Private space ventures to get boost with launch of SpaceX Dragon

Rick Moran
On Saturday, a privately built spacecraft, the SpaceX Dragon, will launch from Cape Canaveral using another privately developed launch vehicle called the Falcon, for an historic trip to the International Space Station. It is part of a series of demonstration flights that NASA has signed off on to show that a private company can not only resupply the ISS, but eventually fly astronauts to the space station and bring them back to earth.

TechNewsWorld:

It's almost like the lead-up to Apollo, in my mind," said Mike Horkachuck, NASA's project executive for SpaceX. "You had Mercury, then you had Gemini, and eventually you had Apollo.

"This would be similar in the sense that we're not going to the moon or anything as spectacular as that, but we are in the beginnings of commercializing space," Horkachuck added. "This may be the Mercury equivalent to eventually flying crew and then eventually leading to, in the long run, passenger travel in space."

Space Exploration Technologies, or SpaceX, has been working under NASA's Commercial Orbital Transportation Services program (COTS) for the past six years to design, test and fly new cargo vehicles suitable for travel to the ISS.

Now that the United States Space Shuttle has ended, NASA is looking to commercial companies to take over that service.

In late 2010, SpaceX completed a test flight proving that it could launch, orbit and recover its 18-foot-tall Dragon spacecraft using its Falcon 9 rocket.

Now, this upcoming mission -- currently scheduled for liftoff at 4:55 a.m. EDT on May 19 -- is designed to show that Dragon can rendezvous and berth with the International Space Station, where plans call for it to remain for about 18 days.

If NASA had started its COTS program when it was first proposed back in the 90's, we would not have to be hitching a ride with the Russians today to the ISS. A fleet of manned spacecraft would be competing for the contracts to resupply the space station, no doubt lowering the cost even further.

This kind of cooperation with commercial space ventures will eventually pay huge dividends as other companies enter the lucrative market. NASA is paying SpaceX $1.6 billion for 12 missions to the ISS - proof that there's plenty of business for everyone.


On Saturday, a privately built spacecraft, the SpaceX Dragon, will launch from Cape Canaveral using another privately developed launch vehicle called the Falcon, for an historic trip to the International Space Station. It is part of a series of demonstration flights that NASA has signed off on to show that a private company can not only resupply the ISS, but eventually fly astronauts to the space station and bring them back to earth.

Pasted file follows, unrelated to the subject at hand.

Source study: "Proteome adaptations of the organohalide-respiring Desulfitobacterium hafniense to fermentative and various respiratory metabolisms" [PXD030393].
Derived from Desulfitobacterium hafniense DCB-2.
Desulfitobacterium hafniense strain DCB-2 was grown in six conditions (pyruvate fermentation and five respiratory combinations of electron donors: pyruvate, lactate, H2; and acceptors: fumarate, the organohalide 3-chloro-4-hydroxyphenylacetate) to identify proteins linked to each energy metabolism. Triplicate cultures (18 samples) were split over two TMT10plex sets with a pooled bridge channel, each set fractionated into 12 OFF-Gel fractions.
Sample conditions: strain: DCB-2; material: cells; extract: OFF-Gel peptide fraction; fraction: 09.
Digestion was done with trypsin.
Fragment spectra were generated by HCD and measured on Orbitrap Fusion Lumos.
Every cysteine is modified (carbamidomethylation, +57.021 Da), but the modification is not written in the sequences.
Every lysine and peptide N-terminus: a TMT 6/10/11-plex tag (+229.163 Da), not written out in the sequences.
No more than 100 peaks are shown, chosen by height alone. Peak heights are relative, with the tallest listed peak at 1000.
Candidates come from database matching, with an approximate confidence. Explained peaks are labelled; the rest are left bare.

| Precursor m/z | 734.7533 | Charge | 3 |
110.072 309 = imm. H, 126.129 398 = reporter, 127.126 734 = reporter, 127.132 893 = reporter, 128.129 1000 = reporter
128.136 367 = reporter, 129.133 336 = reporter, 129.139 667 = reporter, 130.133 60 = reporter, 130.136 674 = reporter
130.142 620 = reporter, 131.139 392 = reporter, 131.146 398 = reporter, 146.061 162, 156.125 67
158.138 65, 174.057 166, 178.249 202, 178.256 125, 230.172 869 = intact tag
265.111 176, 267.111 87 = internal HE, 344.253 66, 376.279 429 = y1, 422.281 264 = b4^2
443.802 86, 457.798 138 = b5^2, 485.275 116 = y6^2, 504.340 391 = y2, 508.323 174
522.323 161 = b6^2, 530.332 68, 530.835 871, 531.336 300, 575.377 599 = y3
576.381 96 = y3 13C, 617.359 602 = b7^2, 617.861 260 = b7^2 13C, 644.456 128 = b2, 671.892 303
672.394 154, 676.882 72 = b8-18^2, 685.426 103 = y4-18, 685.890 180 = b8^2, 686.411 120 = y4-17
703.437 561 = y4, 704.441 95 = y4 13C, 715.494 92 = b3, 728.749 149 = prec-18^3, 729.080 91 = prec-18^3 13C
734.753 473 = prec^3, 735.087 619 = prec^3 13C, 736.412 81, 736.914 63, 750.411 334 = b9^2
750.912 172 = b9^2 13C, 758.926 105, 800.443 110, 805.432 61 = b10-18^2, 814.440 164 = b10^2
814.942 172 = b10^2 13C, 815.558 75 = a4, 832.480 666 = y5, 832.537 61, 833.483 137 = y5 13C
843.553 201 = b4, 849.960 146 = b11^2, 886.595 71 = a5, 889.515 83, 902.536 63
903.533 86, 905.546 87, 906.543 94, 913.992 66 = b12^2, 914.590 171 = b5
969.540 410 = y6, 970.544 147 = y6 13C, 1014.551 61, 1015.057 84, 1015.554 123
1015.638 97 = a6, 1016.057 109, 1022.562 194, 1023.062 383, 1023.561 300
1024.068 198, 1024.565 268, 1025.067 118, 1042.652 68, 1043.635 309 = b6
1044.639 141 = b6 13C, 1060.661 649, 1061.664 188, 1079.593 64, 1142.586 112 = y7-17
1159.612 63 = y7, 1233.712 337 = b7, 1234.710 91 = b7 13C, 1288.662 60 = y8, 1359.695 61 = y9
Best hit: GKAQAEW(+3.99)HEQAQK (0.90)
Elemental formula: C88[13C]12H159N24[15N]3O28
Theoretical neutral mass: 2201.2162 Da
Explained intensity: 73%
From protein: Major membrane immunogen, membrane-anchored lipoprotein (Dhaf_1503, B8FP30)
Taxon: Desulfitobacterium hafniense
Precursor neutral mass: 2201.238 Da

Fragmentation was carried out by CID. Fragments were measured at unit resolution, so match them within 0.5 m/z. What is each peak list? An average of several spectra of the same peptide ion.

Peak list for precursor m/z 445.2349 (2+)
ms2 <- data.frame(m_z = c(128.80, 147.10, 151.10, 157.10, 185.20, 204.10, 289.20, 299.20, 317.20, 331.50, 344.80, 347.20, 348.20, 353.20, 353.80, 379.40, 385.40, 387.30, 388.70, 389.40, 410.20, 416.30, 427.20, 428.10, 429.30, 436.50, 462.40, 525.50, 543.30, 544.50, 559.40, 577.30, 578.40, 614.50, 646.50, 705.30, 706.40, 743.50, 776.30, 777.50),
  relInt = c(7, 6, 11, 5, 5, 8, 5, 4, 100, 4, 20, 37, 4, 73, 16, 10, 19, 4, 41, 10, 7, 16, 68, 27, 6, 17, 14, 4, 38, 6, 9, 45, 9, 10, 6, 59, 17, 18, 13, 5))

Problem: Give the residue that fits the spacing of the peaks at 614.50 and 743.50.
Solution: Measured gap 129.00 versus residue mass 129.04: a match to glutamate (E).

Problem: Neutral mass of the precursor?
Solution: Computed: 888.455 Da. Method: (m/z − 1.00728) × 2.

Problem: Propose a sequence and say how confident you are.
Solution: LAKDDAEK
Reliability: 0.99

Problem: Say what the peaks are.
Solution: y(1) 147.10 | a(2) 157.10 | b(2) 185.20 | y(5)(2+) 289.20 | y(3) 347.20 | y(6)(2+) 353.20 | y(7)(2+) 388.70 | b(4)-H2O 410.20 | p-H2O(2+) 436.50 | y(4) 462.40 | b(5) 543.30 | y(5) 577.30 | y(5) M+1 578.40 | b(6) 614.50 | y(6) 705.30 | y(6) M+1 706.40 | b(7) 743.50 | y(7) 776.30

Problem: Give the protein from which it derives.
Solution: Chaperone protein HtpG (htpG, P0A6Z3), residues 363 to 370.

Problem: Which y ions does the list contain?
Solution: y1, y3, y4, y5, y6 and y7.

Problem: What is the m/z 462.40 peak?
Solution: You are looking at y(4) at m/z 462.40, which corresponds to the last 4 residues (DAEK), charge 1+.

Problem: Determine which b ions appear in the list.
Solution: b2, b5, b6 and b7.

TechNewsWorld:

It's almost like the lead-up to Apollo, in my mind," said Mike Horkachuck, NASA's project executive for SpaceX. "You had Mercury, then you had Gemini, and eventually you had Apollo.

"This would be similar in the sense that we're not going to the moon or anything as spectacular as that, but we are in the beginnings of commercializing space," Horkachuck added. "This may be the Mercury equivalent to eventually flying crew and then eventually leading to, in the long run, passenger travel in space."

Space Exploration Technologies, or SpaceX, has been working under NASA's Commercial Orbital Transportation Services program (COTS) for the past six years to design, test and fly new cargo vehicles suitable for travel to the ISS.

Now that the United States Space Shuttle has ended, NASA is looking to commercial companies to take over that service.

In late 2010, SpaceX completed a test flight proving that it could launch, orbit and recover its 18-foot-tall Dragon spacecraft using its Falcon 9 rocket.

Now, this upcoming mission -- currently scheduled for liftoff at 4:55 a.m. EDT on May 19 -- is designed to show that Dragon can rendezvous and berth with the International Space Station, where plans call for it to remain for about 18 days.

If NASA had started its COTS program when it was first proposed back in the 90's, we would not have to be hitching a ride with the Russians today to the ISS. A fleet of manned spacecraft would be competing for the contracts to resupply the space station, no doubt lowering the cost even further.

This kind of cooperation with commercial space ventures will eventually pay huge dividends as other companies enter the lucrative market. NASA is paying SpaceX $1.6 billion for 12 missions to the ISS - proof that there's plenty of business for everyone.